Creating value through real users’ needs and behavioural understanding are among our main goals in the Forest Carbon Monitoring project. By achieving that, we can better understand how to enhance engagement with customers on carbon information and its benefits.
Another target is to engage individuals with differing interests into co-creation. Firstly, by aligning our views to the vision of possible futures for Forest Carbon Platform services, and secondly, by assessing and validating the impact these services can create.
But before we show a snapshot of what we did during Sprint II, let’s remind ourselves about the work of VTT designers in this project. Our job is divided into five Sprints. Results from Sprint I can be found here. Sprints III, IV and V will take place during 2022 and 2023.
Understanding Future Services’ Value through co-creation
Based on the work done in the WP1 – User Requirements, we created two scenarios for future Forest Carbon Monitoring solutions (or platform?), which encompass company profiles, related roles & goals (Figure 1). The intent was to summarise and best represent the main findings and users’ requirements. We applied Scenarios to:
- Ensure that users and their contexts are at the centre of what we do.
- Understand the skills and capabilities that can lead and deliver on the promise of the solutions.
- Build operations and structures that respond to real needs considering the contexts.
- Integrate thinking through multidisciplinary lenses into a single view.
We defined the co-creation activities to immerse participants into the scenarios, understand the user’s point of view and ideate on the platform capabilities that could deliver value.
Due to the project’s timeline, we also prioritised features and practical ideas into three groups: must-have, good to have and not now (Figure 2). The must-have serves as the foundation for the mock-ups and further demo development.
Furthermore, to identify the main operational tasks and requirements to develop these must-have features and continuously operate in a user-centric way, we captured insights in the form of Service Blueprint (Figure 3).
Early concepts, sketches, and mock-ups
The most cost-effective way to achieve meaningful products and services is by testing early on and failing fast. Lean methods help reduce risk and find the best product-market fit by making continuous adjustments.
Together, we created early concepts, sketches of our aligned views that later served as the base for mock-ups of the platform (Figure 4).
These mock-ups are tangible representations of the Carbon Monitoring Platform future applications. They were validated by selected user-partners, who gave us honest feedback by testing the mock-ups. Early platform concepts also enabled a more focused dialogue between stakeholders, partners, and users.
Interview results and insights
We performed a qualitative analysis of the information gathered through the interviews. We identified common topics and grouped the interview data into insights. These insights refer to topics that we may not be able to fully address during the project, but which need to be kept in mind in order to inform the technical and methodological development. They are useful in showing us what potential users are thinking about, pointing to some aspects of the project that need attention (plus put a pin on some critical points to be kept in mind moving forward). For example, interviewees imagined different use cases for the tool, but they didn’t always think about using it in their work, which raises some questions: What type of services could be based on the work done in this project? Who would use it, and what level of expertise do they need? (end-user, consultant, developer…)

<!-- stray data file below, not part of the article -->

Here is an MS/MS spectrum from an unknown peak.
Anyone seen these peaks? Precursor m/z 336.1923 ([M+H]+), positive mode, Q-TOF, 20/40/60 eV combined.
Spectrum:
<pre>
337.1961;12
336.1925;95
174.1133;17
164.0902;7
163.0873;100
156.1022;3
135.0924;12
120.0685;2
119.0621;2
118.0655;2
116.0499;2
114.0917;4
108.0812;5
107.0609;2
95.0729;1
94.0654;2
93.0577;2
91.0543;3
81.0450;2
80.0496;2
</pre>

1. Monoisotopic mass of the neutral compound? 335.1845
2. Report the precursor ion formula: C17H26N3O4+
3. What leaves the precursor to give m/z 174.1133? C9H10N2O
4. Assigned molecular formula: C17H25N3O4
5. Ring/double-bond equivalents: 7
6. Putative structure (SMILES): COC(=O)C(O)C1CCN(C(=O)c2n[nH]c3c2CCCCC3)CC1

Most interviewees were from the private sector, which may have affected the results and perspectives represented. Next sprint, we’ll seek participation from the public sector. Still, the current feedback supports further development of the ideas, and the results are insightful.
To better communicate the Forest Carbon Platform users’ motivations and insights gathered in this initial user research, we illustrated the users’ flow through the platform using the journeys below.
Even though this project concentrates on the scientific and technical development of the underlying processes, and we are not building user interfaces for the type of applications envisioned above, thinking about possible future services is helping to define better and prioritise the groundwork of our tasks. Once the interfaces are considered, user flows through the system can be made easier with automation and interaction design. In addition, further studies on service models could lead to new use cases; for example, negotiations with regulatory entities could provide compliance services with regulatory frameworks or standard calculations addressing specific reporting or certification purposes.
Want to know more about what VTT Design and Forest Carbon Monitoring consortium is cooking right now? Do not hesitate to reach out.